To that end, maybe you'd care to share your perspective with us? Is there a banned work that deserves the attention of the campus or a taboo topic that we need to discuss? Contact us directly with your thoughts or, better yet, collaborate with us this week and share your perspective with everyone at Kimbel Library. We'll be waiting for you.

Banned Books Week is fully realized thanks to the Judith F. Krug Memorial Fund of The Freedom to Read Foundation, whose mission is the protection of intellectual freedom. This grant was obtained by Christi Rippy, now with the Office of Philanthropy.

Friday, August 19, 2016

Fall Hours

On Sunday, August 21, at 7:30 a.m. the library and commons buildings will open again for regular semester hours. We will be open 24 hours a day, seven days a week!

See the library hours webpage for exceptions to these hours.

Monday, April 4, 2016

Visible Body on Ovid

Learn human anatomy and physiology with Visible Body on Ovid, a new interactive and animated 3D app. The app lets you manipulate different systems of the human body. Move the arm with your mouse and watch the muscles engage. Build the skeletal system or investigate all of the functions of the heart by stripping away or adding features as you go.

Along with the animation, there are videos, images with definitions, and quizzes to test yourself. Visible Body includes the Human Anatomy Atlas and these modules: Anatomy & Physiology, Muscles, Skeleton, Physiology Animations, and Heart & Circulatory.

Note: Visible Body works best on a desktop computer. Please read the specific system requirements in order to use the product fully.

Friday, March 18, 2016

GoPro at Kimbel Library

Beginning this semester, students can check out a GoPro from Kimbel Library! Each camera checks out with a kit that includes a variety of mounts.
You may be wondering what uses the GoPro has at a university? We think that there are many possibilities: It can be used to record music and theater performances, create video content for a portfolio and to record group projects. If you go snorkeling, diving or are on the water, the Library’s GoPros have a waterproof case and a floating bobber attachment. Maybe you want to improve your tennis game or your golf swing; you can record video or take bursts of photos at 30 frames per second. We are excited to hear how you would use it!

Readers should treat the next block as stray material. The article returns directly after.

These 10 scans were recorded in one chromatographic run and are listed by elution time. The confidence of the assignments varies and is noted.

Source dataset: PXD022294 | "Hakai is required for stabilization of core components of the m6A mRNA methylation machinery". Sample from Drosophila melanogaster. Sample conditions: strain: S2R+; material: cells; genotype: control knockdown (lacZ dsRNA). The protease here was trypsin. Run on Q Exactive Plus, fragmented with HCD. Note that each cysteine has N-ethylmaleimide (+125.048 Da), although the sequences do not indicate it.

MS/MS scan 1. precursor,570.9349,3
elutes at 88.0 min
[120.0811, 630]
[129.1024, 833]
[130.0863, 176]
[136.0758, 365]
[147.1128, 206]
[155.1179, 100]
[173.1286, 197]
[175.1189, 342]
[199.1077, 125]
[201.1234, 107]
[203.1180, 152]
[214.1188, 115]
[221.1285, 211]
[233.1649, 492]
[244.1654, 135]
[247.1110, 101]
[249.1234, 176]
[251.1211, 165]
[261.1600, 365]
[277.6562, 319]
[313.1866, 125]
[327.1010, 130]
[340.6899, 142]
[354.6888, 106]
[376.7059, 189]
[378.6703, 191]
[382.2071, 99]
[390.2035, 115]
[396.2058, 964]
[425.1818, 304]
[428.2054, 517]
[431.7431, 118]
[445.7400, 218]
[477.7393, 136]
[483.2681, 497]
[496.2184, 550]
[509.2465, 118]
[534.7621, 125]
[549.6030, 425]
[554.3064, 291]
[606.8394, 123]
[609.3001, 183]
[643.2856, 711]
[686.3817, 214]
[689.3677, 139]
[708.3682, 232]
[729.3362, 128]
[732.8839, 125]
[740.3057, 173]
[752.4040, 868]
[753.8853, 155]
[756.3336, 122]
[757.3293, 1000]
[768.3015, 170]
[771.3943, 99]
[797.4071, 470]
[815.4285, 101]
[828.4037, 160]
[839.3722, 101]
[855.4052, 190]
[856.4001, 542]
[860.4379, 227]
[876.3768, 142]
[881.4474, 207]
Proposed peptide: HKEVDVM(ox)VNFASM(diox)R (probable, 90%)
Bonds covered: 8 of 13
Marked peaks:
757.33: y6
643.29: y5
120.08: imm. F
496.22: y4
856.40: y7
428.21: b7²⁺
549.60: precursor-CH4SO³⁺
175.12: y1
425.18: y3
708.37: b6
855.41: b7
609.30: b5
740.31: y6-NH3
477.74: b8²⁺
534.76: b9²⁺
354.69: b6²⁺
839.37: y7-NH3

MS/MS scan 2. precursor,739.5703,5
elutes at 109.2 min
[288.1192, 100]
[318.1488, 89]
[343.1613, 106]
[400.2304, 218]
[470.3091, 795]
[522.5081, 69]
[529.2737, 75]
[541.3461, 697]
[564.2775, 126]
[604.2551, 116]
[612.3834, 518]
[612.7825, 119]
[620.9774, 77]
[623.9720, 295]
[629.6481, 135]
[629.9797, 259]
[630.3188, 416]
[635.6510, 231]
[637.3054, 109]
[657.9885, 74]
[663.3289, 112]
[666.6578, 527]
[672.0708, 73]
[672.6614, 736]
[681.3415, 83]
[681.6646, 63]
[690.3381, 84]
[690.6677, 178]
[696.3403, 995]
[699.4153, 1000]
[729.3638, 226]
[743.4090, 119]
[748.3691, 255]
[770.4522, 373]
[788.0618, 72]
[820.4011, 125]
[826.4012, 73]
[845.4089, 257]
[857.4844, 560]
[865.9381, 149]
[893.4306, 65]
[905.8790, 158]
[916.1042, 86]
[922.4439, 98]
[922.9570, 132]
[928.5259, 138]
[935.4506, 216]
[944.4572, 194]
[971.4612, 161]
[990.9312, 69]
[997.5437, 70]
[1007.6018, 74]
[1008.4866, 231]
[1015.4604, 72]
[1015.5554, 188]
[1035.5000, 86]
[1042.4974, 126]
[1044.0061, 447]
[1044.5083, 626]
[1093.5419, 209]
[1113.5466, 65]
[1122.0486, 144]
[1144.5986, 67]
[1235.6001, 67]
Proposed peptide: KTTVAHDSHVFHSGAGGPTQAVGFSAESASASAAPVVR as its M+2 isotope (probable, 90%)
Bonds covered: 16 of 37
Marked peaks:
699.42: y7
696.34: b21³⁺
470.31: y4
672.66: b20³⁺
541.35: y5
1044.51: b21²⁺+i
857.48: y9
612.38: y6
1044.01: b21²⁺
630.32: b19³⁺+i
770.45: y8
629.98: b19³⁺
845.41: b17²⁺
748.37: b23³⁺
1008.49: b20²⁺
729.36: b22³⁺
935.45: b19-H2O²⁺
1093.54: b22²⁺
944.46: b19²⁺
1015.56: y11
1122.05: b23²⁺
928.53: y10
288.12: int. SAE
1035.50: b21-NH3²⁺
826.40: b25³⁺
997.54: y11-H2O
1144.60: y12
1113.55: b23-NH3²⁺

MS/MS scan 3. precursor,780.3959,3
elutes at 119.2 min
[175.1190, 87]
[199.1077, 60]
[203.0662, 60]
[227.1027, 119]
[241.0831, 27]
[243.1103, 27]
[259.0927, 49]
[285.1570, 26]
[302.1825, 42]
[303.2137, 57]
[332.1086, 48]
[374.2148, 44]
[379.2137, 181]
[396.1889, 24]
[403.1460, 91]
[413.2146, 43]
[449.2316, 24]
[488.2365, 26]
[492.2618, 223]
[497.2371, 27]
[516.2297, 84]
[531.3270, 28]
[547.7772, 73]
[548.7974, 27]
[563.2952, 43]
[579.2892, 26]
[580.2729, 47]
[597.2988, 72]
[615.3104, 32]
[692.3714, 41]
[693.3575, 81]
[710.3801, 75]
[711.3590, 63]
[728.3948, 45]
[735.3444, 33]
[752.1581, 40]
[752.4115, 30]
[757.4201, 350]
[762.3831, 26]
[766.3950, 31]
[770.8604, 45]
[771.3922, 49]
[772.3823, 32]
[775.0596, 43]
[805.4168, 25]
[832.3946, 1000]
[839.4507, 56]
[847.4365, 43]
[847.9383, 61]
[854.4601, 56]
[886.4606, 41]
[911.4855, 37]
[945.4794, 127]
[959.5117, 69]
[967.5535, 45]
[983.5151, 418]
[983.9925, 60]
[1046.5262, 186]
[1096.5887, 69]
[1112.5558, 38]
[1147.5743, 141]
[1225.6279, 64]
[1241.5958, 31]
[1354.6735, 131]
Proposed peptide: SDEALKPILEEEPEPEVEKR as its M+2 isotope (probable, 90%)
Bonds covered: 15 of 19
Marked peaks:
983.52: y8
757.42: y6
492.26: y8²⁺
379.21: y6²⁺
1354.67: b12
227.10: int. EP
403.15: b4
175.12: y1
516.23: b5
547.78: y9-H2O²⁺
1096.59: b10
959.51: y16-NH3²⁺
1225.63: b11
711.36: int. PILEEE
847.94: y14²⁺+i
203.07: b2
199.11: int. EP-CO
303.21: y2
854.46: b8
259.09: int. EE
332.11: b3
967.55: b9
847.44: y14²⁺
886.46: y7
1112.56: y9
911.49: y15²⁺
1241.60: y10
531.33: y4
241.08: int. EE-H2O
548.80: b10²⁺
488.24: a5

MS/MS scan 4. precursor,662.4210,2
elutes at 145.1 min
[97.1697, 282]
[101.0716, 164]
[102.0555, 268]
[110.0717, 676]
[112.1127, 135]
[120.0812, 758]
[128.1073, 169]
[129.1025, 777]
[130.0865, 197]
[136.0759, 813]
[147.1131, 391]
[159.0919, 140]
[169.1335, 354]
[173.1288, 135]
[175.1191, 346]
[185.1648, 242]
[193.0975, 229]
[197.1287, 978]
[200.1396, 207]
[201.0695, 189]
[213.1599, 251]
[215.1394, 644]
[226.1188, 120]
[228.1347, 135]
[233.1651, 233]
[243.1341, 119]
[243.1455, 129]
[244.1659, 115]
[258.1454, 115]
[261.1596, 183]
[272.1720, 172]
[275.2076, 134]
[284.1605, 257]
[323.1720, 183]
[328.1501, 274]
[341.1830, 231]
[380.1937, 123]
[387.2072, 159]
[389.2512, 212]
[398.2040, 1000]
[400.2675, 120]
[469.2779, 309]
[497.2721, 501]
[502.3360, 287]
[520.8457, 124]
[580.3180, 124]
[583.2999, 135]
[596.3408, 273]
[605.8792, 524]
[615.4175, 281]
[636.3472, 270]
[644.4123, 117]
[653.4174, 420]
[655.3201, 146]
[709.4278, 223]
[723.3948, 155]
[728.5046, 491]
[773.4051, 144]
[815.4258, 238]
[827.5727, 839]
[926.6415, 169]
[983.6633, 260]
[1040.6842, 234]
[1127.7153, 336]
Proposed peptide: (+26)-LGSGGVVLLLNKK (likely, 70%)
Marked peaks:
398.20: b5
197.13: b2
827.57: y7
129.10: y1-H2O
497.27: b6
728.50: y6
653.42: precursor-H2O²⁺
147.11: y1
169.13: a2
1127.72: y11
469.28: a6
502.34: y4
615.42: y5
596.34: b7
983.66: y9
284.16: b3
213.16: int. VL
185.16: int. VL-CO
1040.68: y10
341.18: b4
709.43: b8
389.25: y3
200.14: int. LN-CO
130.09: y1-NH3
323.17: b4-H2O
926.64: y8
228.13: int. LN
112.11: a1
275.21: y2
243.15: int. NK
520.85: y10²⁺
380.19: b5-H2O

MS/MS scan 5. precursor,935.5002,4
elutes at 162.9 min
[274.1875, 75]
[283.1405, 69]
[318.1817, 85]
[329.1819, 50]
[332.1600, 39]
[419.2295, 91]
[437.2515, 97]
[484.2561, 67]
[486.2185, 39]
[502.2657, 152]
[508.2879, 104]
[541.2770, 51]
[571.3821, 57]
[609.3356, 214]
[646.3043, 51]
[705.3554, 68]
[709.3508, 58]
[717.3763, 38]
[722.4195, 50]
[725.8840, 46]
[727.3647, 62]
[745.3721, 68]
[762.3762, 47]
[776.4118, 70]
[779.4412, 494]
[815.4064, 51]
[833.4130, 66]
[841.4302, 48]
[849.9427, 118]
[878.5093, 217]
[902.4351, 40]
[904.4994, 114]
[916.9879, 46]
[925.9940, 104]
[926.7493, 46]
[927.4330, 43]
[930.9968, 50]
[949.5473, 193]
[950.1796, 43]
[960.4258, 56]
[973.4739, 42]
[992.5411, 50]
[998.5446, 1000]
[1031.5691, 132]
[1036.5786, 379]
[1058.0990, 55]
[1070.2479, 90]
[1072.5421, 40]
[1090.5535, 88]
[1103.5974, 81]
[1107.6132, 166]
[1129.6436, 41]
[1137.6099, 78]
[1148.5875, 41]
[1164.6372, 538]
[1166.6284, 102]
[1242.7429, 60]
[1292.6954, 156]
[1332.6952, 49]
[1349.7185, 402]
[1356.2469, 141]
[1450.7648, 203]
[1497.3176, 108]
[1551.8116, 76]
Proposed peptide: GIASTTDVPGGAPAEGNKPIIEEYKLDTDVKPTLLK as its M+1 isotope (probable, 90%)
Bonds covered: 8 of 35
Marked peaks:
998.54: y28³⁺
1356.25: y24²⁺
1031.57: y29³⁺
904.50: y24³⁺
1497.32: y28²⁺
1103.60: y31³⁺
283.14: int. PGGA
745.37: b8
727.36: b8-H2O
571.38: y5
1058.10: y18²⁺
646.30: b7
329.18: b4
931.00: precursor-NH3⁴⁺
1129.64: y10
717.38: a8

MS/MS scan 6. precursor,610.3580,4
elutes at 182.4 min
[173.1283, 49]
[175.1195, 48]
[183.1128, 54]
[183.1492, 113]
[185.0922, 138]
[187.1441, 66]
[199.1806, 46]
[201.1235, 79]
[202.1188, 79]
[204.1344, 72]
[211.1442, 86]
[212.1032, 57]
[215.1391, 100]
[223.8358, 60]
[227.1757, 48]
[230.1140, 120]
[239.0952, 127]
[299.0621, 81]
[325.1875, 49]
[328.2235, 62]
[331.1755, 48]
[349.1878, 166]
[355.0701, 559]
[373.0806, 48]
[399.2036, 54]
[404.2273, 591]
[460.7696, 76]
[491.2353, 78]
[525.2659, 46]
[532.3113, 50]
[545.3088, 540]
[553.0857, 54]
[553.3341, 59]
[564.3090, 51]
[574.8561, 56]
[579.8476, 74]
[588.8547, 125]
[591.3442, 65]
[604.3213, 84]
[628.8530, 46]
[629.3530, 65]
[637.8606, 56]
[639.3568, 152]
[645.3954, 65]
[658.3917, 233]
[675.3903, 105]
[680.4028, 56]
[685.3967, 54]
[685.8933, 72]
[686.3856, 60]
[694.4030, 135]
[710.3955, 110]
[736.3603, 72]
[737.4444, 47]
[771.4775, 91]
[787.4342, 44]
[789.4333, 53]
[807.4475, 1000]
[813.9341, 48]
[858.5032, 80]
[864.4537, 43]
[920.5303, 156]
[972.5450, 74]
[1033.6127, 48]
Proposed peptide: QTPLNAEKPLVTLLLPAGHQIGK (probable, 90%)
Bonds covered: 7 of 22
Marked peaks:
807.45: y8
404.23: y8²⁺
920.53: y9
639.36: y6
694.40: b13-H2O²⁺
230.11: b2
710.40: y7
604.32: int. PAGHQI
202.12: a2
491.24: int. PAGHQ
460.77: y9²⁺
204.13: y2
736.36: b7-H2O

Monday, March 14, 2016

Best Reads - Fiction

A Round­up of 2015’s Best Reads: Fiction

Here are 5 of some of the most written about, highly rated and acclaimed novels of 2015 (all

which can be found in your library!)

1.       Book of Aron

Jim Shepard

Main Stacks PS3569.H39384B77

This historical fiction features real­life Warsaw Ghetto hero, Janusz Korczak, a Jewish

pediatrician and children’s advocated who founded an orphanage and refused to abandon the

children in his care.  According to a Booklist review, author Shepard “presents a profoundly

moving portrait of Korczak; explores, with awe, our instinct to adapt and survive; and through

the evolving consciousness of his phenomenally commanding young narrator, exposes the

catastrophic impact of war and genocide on children.” (Booklist, vol 111, number 16, p32)

2.       Finders Keepers

Stephen King

Main stacks PS3561.I483F56

Publishers weekly calls this one a “taut thriller” and the main character, Morris Bellamy, one of

King’s “creapiest creations – a literate and intelligent character whom any passionate reader will

both identify with and be repelled by.”  If you are looking for novel filled with nail­biting

suspense, checkout Finders Keepers. (Publishers Weekly, vol 262, issue 16)

3.       Green Road

Anne Enright

Main stacks PR6055.N73G74

Library Journal claims VERDICT Booker Prize winner Enright “lays bare the hopes, desperations,

and all too brief moments of understanding in family and modern life.” Rosaleen's adult children

gather for Christmas in Ireland for the first time in years. Rosaleen can't be made happy, and

her children are far from trying anymore, if they ever did. Rosaleen forces her children to see

her and her choices in a new light. (Library Journal, vol 140, issue 6, p73)

4.       Illuminations

Andrew  O’Hagan

Main stacks PR6065.H18I44

O'Hagan, a multi­award winner named one of Granta's Best of Young British Novelists in 2003,

tells a story about storytelling and how it must sometimes be blown out of the water. Library

Journal summarizes that a documentary photographer, Anne Quirk, has survived loving a

devious man by creating her own ongoing deceptions. But then her grandson Luke, a captain in

the Royal Western Fusiliers, returns home to Scotland after finding his perceptions of the world

wiped clean by the war in Afghanistan. Luke and Anne join forces to investigate a mystery in

Anne's past (Library Journal, vol 139, issue 16, p63)

5.       Spool of Blue Thread

Anne Tyler

Main stacks PS3570.Y45S68

A chronicle of the Whitshank family though several generations in Baltimore, Maryland.

Publishers Weekly mentions some problems with cohesion, but otherwise says the story is

thoroughly enjoyable and that Tyler is a ‘gifted and engrossing storyteller.” (Publishers Weekly,

vol 261, issue 50, p)